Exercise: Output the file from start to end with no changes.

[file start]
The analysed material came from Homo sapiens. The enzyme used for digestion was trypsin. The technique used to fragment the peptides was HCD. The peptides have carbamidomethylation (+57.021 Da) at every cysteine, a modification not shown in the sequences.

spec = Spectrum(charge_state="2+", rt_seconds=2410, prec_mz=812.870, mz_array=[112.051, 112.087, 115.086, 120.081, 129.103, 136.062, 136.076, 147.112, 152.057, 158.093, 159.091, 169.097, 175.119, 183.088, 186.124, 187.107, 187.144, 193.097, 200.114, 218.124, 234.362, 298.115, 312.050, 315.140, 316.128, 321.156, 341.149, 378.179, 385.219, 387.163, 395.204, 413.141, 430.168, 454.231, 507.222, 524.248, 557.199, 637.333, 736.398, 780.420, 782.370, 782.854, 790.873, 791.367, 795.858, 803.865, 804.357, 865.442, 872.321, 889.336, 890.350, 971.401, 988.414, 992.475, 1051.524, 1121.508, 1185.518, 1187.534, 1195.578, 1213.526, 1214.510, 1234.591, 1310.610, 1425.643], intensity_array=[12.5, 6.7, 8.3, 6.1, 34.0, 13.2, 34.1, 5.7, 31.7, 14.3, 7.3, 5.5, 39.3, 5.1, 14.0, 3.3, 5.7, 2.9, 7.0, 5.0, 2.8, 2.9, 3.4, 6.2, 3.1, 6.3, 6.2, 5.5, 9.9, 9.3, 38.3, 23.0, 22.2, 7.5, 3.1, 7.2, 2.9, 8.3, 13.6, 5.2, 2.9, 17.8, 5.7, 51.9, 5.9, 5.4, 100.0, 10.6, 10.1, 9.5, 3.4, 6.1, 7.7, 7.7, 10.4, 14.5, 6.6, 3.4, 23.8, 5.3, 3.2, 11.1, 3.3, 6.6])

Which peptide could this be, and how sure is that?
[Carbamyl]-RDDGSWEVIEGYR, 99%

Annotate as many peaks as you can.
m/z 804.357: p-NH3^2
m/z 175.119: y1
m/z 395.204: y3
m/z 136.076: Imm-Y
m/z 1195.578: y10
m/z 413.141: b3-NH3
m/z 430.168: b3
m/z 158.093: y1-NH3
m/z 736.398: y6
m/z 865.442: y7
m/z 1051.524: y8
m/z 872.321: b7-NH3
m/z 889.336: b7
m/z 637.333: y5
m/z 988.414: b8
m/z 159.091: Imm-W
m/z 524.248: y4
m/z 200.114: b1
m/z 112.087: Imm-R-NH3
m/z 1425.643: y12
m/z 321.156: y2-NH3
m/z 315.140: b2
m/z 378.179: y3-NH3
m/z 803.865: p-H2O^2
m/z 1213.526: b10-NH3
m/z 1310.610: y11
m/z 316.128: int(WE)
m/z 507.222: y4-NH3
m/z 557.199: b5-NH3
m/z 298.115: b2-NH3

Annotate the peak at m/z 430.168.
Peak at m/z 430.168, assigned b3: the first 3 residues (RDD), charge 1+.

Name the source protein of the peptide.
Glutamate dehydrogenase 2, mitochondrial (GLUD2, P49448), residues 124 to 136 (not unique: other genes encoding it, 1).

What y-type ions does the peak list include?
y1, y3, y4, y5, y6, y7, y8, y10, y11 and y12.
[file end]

The analysed material came from Homo sapiens. The enzyme used for digestion was trypsin. The technique used to fragment the peptides was HCD. The peptides have carbamidomethylation (+57.021 Da) at every cysteine, a modification not shown in the sequences.

spec = Spectrum(charge_state="2+", rt_seconds=2410, prec_mz=812.870, mz_array=[112.051, 112.087, 115.086, 120.081, 129.103, 136.062, 136.076, 147.112, 152.057, 158.093, 159.091, 169.097, 175.119, 183.088, 186.124, 187.107, 187.144, 193.097, 200.114, 218.124, 234.362, 298.115, 312.050, 315.140, 316.128, 321.156, 341.149, 378.179, 385.219, 387.163, 395.204, 413.141, 430.168, 454.231, 507.222, 524.248, 557.199, 637.333, 736.398, 780.420, 782.370, 782.854, 790.873, 791.367, 795.858, 803.865, 804.357, 865.442, 872.321, 889.336, 890.350, 971.401, 988.414, 992.475, 1051.524, 1121.508, 1185.518, 1187.534, 1195.578, 1213.526, 1214.510, 1234.591, 1310.610, 1425.643], intensity_array=[12.5, 6.7, 8.3, 6.1, 34.0, 13.2, 34.1, 5.7, 31.7, 14.3, 7.3, 5.5, 39.3, 5.1, 14.0, 3.3, 5.7, 2.9, 7.0, 5.0, 2.8, 2.9, 3.4, 6.2, 3.1, 6.3, 6.2, 5.5, 9.9, 9.3, 38.3, 23.0, 22.2, 7.5, 3.1, 7.2, 2.9, 8.3, 13.6, 5.2, 2.9, 17.8, 5.7, 51.9, 5.9, 5.4, 100.0, 10.6, 10.1, 9.5, 3.4, 6.1, 7.7, 7.7, 10.4, 14.5, 6.6, 3.4, 23.8, 5.3, 3.2, 11.1, 3.3, 6.6])

Which peptide could this be, and how sure is that?
[Carbamyl]-RDDGSWEVIEGYR, 99%

Annotate as many peaks as you can.
m/z 804.357: p-NH3^2
m/z 175.119: y1
m/z 395.204: y3
m/z 136.076: Imm-Y
m/z 1195.578: y10
m/z 413.141: b3-NH3
m/z 430.168: b3
m/z 158.093: y1-NH3
m/z 736.398: y6
m/z 865.442: y7
m/z 1051.524: y8
m/z 872.321: b7-NH3
m/z 889.336: b7
m/z 637.333: y5
m/z 988.414: b8
m/z 159.091: Imm-W
m/z 524.248: y4
m/z 200.114: b1
m/z 112.087: Imm-R-NH3
m/z 1425.643: y12
m/z 321.156: y2-NH3
m/z 315.140: b2
m/z 378.179: y3-NH3
m/z 803.865: p-H2O^2
m/z 1213.526: b10-NH3
m/z 1310.610: y11
m/z 316.128: int(WE)
m/z 507.222: y4-NH3
m/z 557.199: b5-NH3
m/z 298.115: b2-NH3

Annotate the peak at m/z 430.168.
Peak at m/z 430.168, assigned b3: the first 3 residues (RDD), charge 1+.

Name the source protein of the peptide.
Glutamate dehydrogenase 2, mitochondrial (GLUD2, P49448), residues 124 to 136 (not unique: other genes encoding it, 1).

What y-type ions does the peak list include?
y1, y3, y4, y5, y6, y7, y8, y10, y11 and y12.